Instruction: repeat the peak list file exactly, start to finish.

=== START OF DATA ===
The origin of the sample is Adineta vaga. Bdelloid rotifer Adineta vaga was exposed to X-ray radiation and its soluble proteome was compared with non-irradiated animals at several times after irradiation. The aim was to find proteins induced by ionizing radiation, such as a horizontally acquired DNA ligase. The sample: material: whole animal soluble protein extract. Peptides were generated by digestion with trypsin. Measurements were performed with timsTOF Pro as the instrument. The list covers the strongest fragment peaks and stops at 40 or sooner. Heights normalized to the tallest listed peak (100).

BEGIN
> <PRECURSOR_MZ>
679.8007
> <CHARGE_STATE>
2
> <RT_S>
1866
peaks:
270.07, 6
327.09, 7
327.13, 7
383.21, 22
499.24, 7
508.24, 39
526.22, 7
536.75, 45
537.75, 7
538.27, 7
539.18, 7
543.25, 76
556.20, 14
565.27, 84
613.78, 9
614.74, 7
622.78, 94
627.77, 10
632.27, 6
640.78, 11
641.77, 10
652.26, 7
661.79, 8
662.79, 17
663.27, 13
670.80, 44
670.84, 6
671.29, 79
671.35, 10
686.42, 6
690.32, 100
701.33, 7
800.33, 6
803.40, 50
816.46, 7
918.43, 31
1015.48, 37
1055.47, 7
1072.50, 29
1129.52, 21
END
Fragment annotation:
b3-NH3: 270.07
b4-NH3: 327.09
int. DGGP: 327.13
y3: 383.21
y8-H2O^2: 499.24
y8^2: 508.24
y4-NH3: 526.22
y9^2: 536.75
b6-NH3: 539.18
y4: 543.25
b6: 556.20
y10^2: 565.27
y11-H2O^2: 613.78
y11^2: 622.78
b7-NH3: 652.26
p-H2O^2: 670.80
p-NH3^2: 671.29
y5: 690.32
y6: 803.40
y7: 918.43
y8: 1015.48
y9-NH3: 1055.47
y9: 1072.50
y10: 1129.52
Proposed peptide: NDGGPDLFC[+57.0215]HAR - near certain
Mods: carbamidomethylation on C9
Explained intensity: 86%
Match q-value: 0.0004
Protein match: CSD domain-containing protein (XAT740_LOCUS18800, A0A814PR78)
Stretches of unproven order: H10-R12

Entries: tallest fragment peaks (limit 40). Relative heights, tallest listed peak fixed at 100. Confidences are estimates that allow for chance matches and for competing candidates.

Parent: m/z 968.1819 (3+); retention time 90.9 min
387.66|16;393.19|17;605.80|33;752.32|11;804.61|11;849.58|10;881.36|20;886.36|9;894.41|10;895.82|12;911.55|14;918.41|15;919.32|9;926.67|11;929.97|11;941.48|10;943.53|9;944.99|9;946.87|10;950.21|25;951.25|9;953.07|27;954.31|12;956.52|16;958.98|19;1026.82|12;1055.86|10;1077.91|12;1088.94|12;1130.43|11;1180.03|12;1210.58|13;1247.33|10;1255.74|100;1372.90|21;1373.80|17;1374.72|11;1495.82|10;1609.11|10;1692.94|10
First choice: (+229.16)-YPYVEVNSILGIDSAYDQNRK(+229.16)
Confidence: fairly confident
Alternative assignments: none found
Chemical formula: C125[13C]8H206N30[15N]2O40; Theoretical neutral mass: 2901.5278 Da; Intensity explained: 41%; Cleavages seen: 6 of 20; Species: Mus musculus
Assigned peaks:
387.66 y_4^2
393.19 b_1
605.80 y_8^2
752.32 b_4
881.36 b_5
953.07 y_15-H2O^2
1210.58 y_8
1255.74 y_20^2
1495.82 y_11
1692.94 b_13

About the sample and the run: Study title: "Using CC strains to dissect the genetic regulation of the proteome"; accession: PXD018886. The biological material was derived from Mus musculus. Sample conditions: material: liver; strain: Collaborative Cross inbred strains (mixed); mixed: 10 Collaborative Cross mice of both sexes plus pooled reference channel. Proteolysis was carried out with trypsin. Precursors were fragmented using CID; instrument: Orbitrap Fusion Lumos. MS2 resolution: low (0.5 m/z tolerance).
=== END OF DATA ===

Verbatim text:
The origin of the sample is Adineta vaga. Bdelloid rotifer Adineta vaga was exposed to X-ray radiation and its soluble proteome was compared with non-irradiated animals at several times after irradiation. The aim was to find proteins induced by ionizing radiation, such as a horizontally acquired DNA ligase. The sample: material: whole animal soluble protein extract. Peptides were generated by digestion with trypsin. Measurements were performed with timsTOF Pro as the instrument. The list covers the strongest fragment peaks and stops at 40 or sooner. Heights normalized to the tallest listed peak (100).

BEGIN
> <PRECURSOR_MZ>
679.8007
> <CHARGE_STATE>
2
> <RT_S>
1866
peaks:
270.07, 6
327.09, 7
327.13, 7
383.21, 22
499.24, 7
508.24, 39
526.22, 7
536.75, 45
537.75, 7
538.27, 7
539.18, 7
543.25, 76
556.20, 14
565.27, 84
613.78, 9
614.74, 7
622.78, 94
627.77, 10
632.27, 6
640.78, 11
641.77, 10
652.26, 7
661.79, 8
662.79, 17
663.27, 13
670.80, 44
670.84, 6
671.29, 79
671.35, 10
686.42, 6
690.32, 100
701.33, 7
800.33, 6
803.40, 50
816.46, 7
918.43, 31
1015.48, 37
1055.47, 7
1072.50, 29
1129.52, 21
END
Fragment annotation:
b3-NH3: 270.07
b4-NH3: 327.09
int. DGGP: 327.13
y3: 383.21
y8-H2O^2: 499.24
y8^2: 508.24
y4-NH3: 526.22
y9^2: 536.75
b6-NH3: 539.18
y4: 543.25
b6: 556.20
y10^2: 565.27
y11-H2O^2: 613.78
y11^2: 622.78
b7-NH3: 652.26
p-H2O^2: 670.80
p-NH3^2: 671.29
y5: 690.32
y6: 803.40
y7: 918.43
y8: 1015.48
y9-NH3: 1055.47
y9: 1072.50
y10: 1129.52
Proposed peptide: NDGGPDLFC[+57.0215]HAR - near certain
Mods: carbamidomethylation on C9
Explained intensity: 86%
Match q-value: 0.0004
Protein match: CSD domain-containing protein (XAT740_LOCUS18800, A0A814PR78)
Stretches of unproven order: H10-R12

Entries: tallest fragment peaks (limit 40). Relative heights, tallest listed peak fixed at 100. Confidences are estimates that allow for chance matches and for competing candidates.

Parent: m/z 968.1819 (3+); retention time 90.9 min
387.66|16;393.19|17;605.80|33;752.32|11;804.61|11;849.58|10;881.36|20;886.36|9;894.41|10;895.82|12;911.55|14;918.41|15;919.32|9;926.67|11;929.97|11;941.48|10;943.53|9;944.99|9;946.87|10;950.21|25;951.25|9;953.07|27;954.31|12;956.52|16;958.98|19;1026.82|12;1055.86|10;1077.91|12;1088.94|12;1130.43|11;1180.03|12;1210.58|13;1247.33|10;1255.74|100;1372.90|21;1373.80|17;1374.72|11;1495.82|10;1609.11|10;1692.94|10
First choice: (+229.16)-YPYVEVNSILGIDSAYDQNRK(+229.16)
Confidence: fairly confident
Alternative assignments: none found
Chemical formula: C125[13C]8H206N30[15N]2O40; Theoretical neutral mass: 2901.5278 Da; Intensity explained: 41%; Cleavages seen: 6 of 20; Species: Mus musculus
Assigned peaks:
387.66 y_4^2
393.19 b_1
605.80 y_8^2
752.32 b_4
881.36 b_5
953.07 y_15-H2O^2
1210.58 y_8
1255.74 y_20^2
1495.82 y_11
1692.94 b_13

About the sample and the run: Study title: "Using CC strains to dissect the genetic regulation of the proteome"; accession: PXD018886. The biological material was derived from Mus musculus. Sample conditions: material: liver; strain: Collaborative Cross inbred strains (mixed); mixed: 10 Collaborative Cross mice of both sexes plus pooled reference channel. Proteolysis was carried out with trypsin. Precursors were fragmented using CID; instrument: Orbitrap Fusion Lumos. MS2 resolution: low (0.5 m/z tolerance).